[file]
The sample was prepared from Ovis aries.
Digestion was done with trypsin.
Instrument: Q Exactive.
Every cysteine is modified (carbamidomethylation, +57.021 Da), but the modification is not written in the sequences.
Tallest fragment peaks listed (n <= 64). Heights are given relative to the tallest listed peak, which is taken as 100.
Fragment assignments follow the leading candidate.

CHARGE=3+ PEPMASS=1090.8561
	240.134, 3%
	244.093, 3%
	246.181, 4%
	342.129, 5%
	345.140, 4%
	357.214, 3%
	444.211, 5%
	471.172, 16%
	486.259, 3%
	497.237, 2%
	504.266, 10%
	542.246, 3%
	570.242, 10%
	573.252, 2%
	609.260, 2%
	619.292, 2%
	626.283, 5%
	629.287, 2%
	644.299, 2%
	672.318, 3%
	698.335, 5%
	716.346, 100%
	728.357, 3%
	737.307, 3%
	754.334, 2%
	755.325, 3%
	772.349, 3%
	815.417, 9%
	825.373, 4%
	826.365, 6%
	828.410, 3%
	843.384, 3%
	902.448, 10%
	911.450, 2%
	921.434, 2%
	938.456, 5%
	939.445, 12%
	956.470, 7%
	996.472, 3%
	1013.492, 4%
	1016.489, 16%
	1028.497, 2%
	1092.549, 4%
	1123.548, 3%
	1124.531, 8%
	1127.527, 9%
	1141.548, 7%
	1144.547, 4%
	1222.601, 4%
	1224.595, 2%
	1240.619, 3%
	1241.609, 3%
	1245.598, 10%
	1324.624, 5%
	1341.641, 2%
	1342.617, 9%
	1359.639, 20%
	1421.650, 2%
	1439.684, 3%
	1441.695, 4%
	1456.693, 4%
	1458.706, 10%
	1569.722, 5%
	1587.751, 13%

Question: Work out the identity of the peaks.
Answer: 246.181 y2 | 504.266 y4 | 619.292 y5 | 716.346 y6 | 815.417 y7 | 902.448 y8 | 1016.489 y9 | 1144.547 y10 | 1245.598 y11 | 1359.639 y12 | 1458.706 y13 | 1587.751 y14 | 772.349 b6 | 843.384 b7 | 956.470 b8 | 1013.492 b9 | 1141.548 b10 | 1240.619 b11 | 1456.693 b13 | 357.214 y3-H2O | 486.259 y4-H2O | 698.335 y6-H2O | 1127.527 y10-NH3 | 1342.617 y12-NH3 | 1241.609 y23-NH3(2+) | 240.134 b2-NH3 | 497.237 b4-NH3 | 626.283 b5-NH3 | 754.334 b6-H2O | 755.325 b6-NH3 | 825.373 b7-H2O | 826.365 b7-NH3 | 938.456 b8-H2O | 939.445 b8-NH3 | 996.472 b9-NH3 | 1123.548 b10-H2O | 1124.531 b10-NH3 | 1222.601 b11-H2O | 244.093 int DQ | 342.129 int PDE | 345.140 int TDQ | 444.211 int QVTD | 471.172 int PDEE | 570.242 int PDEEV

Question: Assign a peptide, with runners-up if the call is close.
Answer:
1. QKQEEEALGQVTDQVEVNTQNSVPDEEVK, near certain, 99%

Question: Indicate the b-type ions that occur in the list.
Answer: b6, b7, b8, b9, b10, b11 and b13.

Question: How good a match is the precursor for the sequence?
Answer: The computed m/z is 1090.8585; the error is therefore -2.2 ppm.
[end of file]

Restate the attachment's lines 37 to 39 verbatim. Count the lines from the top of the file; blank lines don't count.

	826.365, 6%
	828.410, 3%
	843.384, 3%